Is a meeting between Volodymyr Zelensky, the Ukrainian president, and Vladimir Putin, his Russian counterpart, on the table? Last week the Kremlin said it was “open” to a summit of the two leaders to discuss ending the war, though it did not commit to one. In a video address released early on Monday (14 March), Zelensky said that his negotiators would discuss a meeting with Putin in the fourth round of negotiations between Ukrainian and Russian delegates.
“Our mission is clear: to do everything we can to ensure a meeting of the two presidents, the meeting that I am sure people are waiting for,” Zelensky said. The Ukrainian side is understood to believe that any agreement on a lasting ceasefire will need to be made by Putin, because his is the only authority of any consequence in Russia.
Russia’s invasion has run into much firmer resistance than Putin hoped. Moscow is believed to have expected to take Kyiv in two days and the country in two weeks. Russian troops, faced with ongoing logistics and morale issues, have made much slower progress than that, though they are still advancing in the south and towards the capital.
Increasingly brutal Russian tactics have turned frontline cities such as Mariupol into rubble, killing civilians and trapping hundreds of thousands in dire siege conditions.
Accordingly, last week the Kremlin appeared to soften its demands of Ukraine. Where previously Moscow had insisted its goals were the “demilitarisation” and “denazification” of the country – widely taken to mean regime change in Kyiv – it has recently said that it wants Ukraine to recognise Crimea as Russian, accept the independence of the two Russian-backed separatist statelets in the east of the country, and adopt constitutional neutrality. As an opening gambit, these are significant concessions from the Russian side.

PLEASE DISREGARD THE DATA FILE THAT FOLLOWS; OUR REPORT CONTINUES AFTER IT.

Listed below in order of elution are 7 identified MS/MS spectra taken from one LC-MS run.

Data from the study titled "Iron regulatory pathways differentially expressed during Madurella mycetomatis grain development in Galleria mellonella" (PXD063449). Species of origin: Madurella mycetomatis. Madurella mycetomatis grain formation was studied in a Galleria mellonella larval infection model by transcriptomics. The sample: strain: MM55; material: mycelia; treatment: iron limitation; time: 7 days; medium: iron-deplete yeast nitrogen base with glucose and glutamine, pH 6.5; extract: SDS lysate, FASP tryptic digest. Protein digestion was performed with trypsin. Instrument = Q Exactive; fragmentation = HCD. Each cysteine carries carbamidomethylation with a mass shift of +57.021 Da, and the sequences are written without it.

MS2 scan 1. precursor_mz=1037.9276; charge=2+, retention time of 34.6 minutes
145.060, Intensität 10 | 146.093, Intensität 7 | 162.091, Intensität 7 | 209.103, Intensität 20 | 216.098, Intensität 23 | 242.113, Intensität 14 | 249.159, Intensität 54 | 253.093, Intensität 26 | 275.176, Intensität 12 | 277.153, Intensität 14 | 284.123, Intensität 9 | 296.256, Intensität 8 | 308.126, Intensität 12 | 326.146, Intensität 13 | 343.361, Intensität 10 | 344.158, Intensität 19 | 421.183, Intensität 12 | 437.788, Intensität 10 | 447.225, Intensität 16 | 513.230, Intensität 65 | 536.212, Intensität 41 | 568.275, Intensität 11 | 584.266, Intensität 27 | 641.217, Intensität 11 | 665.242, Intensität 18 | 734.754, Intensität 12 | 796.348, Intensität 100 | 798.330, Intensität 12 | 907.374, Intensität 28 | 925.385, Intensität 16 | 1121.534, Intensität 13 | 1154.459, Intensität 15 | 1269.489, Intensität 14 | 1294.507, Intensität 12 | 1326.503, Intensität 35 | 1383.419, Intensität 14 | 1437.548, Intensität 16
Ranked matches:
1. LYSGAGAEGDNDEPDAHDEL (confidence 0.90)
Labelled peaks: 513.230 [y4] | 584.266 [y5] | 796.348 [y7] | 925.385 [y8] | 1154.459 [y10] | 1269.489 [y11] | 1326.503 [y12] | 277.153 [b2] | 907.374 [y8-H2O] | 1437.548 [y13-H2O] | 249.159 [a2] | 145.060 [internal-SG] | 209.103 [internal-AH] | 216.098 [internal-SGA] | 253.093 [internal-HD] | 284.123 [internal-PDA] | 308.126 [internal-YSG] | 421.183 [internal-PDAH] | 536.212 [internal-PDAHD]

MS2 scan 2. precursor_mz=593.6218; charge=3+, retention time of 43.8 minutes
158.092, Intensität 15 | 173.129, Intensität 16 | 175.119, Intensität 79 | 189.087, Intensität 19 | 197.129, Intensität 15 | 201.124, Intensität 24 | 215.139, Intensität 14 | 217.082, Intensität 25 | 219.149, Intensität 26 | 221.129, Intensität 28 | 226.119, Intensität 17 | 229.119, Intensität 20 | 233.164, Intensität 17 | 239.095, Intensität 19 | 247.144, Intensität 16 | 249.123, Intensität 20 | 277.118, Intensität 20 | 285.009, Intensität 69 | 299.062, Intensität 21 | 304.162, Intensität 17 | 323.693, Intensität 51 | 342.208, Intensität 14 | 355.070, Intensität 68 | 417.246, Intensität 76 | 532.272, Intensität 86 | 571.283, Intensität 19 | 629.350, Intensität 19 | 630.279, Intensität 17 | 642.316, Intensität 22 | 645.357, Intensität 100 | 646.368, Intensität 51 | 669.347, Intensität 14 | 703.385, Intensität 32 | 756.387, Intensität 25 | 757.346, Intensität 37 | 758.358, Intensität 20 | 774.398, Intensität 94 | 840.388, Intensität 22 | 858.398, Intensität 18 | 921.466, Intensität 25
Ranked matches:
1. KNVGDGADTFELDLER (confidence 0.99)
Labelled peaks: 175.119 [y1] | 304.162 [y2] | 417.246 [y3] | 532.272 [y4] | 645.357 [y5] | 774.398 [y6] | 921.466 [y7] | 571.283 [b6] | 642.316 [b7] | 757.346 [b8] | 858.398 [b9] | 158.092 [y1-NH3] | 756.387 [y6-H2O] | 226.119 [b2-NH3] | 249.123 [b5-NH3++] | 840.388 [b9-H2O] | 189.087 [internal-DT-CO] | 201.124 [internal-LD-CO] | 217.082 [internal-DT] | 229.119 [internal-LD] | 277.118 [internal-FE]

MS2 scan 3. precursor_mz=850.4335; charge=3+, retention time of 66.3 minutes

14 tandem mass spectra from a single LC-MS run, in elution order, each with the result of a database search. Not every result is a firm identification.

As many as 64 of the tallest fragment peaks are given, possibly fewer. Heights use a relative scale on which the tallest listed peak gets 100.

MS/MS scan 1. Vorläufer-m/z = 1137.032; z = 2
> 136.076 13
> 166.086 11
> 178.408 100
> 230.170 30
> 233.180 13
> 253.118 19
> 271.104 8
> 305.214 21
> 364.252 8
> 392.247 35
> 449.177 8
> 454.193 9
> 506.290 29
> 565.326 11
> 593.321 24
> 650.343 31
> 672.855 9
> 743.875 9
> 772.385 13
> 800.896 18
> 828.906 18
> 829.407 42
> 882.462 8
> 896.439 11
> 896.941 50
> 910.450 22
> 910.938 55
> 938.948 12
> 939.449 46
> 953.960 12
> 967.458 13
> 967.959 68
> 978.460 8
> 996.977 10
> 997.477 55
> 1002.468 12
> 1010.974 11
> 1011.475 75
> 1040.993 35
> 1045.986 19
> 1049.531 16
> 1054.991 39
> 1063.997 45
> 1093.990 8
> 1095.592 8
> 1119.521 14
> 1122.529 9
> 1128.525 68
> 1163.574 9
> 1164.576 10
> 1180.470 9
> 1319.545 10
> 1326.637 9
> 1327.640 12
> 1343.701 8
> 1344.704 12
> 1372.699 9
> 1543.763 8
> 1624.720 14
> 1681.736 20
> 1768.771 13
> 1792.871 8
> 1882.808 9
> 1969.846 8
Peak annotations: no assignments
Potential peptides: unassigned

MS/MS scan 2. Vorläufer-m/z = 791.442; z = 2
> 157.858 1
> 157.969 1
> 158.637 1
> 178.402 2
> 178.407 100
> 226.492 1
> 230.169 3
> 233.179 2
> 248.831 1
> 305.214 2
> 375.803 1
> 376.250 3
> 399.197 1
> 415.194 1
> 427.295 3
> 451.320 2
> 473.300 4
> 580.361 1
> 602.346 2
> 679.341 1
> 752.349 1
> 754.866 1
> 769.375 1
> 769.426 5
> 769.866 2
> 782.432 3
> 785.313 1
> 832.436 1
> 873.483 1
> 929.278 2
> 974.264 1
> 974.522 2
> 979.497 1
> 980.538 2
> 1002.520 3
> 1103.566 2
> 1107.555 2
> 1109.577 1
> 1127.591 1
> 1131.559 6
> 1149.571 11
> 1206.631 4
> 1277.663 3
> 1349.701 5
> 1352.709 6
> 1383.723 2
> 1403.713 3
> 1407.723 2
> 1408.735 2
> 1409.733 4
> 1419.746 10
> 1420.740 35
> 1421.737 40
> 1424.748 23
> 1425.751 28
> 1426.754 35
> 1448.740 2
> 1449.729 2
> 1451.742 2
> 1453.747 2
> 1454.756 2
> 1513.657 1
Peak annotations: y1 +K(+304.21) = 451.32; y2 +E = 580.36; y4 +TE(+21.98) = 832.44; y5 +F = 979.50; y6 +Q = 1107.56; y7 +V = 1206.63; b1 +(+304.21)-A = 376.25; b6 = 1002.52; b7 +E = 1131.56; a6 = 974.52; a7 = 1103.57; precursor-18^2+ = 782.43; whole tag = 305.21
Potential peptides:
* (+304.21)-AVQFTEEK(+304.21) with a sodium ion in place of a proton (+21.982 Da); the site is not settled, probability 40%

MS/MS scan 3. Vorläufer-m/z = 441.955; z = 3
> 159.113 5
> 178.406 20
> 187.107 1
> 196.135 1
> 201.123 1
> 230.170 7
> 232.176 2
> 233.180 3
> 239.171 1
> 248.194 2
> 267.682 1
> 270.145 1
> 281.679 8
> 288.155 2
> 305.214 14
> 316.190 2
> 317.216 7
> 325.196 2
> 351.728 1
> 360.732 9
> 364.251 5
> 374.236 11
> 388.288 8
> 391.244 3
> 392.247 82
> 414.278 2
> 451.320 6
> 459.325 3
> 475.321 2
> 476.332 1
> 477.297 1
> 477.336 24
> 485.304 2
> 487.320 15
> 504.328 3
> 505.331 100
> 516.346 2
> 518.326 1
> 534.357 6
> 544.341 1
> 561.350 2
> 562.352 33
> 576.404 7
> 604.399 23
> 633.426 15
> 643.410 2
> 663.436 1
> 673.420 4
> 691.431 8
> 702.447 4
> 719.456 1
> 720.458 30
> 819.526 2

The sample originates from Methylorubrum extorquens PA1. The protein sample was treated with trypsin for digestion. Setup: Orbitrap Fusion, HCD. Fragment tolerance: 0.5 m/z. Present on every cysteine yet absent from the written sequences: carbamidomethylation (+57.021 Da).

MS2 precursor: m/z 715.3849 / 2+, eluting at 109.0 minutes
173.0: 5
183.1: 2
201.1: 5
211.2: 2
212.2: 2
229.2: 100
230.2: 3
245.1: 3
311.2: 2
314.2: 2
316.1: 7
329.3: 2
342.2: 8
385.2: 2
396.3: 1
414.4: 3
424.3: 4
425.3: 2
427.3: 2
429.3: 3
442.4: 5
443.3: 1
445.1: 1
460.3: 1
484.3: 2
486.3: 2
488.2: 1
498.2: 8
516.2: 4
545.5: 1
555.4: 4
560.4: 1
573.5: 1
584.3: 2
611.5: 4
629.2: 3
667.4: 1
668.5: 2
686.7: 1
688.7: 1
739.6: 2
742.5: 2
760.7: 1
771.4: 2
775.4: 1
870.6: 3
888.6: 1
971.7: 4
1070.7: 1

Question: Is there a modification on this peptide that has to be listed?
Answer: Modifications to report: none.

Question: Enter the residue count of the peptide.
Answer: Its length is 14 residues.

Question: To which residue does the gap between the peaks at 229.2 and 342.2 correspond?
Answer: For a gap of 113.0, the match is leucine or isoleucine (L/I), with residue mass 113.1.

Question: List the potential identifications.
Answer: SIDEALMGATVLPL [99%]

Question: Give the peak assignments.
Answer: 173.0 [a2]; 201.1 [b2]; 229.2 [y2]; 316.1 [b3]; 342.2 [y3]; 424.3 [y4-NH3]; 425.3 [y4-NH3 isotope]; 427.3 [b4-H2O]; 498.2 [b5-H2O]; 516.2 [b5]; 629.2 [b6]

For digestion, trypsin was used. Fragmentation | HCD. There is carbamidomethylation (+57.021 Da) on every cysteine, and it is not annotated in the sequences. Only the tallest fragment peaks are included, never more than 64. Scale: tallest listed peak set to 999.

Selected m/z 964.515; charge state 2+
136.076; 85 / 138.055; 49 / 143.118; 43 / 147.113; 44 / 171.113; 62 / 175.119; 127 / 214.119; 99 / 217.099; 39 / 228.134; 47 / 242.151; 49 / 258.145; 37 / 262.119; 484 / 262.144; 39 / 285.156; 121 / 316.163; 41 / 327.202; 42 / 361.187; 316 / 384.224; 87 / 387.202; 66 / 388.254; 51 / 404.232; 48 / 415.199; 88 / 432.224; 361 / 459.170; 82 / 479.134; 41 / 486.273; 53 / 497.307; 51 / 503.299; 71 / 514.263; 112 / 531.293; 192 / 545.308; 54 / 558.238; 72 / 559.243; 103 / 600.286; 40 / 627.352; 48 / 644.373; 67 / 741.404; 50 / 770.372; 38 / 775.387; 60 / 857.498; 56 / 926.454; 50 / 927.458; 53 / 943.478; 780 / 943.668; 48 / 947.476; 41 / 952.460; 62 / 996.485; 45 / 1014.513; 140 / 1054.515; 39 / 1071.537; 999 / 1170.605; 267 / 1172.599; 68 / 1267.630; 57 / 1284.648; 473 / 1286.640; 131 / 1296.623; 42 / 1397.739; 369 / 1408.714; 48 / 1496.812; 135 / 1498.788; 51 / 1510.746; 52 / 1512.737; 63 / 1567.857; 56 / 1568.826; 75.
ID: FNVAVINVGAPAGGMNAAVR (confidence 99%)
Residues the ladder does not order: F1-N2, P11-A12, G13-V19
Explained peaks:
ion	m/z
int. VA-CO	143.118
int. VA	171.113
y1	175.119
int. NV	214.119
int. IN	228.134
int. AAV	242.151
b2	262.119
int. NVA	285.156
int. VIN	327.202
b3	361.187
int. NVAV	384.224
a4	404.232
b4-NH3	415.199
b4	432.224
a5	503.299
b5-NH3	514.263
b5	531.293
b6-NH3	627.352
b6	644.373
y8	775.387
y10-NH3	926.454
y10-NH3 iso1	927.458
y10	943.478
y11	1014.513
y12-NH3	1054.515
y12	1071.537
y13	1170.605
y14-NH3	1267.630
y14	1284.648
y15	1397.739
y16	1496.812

Zelensky has said that he will “consider” discussing the status of Crimea and the unrecognised republics. In the same remarks, he added that he had become disillusioned with Nato, noting that the alliance was clearly not in a hurry to admit Ukraine any time soon. If both sides are sincere, the contours of a deal are there.
And both sides need a deal. Russia’s initial blitzkrieg strategy and hopes of a total military victory appear to have been predicated on faulty intelligence suggesting the Ukrainian armed forces and state would collapse almost immediately. The arrest of Sergey Beseda, the head of the FSB’s foreign intelligence branch, suggests the regime is searching for a scapegoat for the disastrous initial stages of the war. The costs of the invasion are turning out to be much higher for Russia than Putin is likely to have anticipated. Western sanctions are crippling the country’s economy while the military has suffered casualties at a higher rate than any Russian or Soviet war in recent history. Even if Russia somehow manages to conquer the country, it would need to sustain a long-term occupation while also taking on the costs of rebuilding a destroyed nation at the time when it can least afford it. A peace deal is clearly in Moscow’s interest. Whether Putin understands that is another question.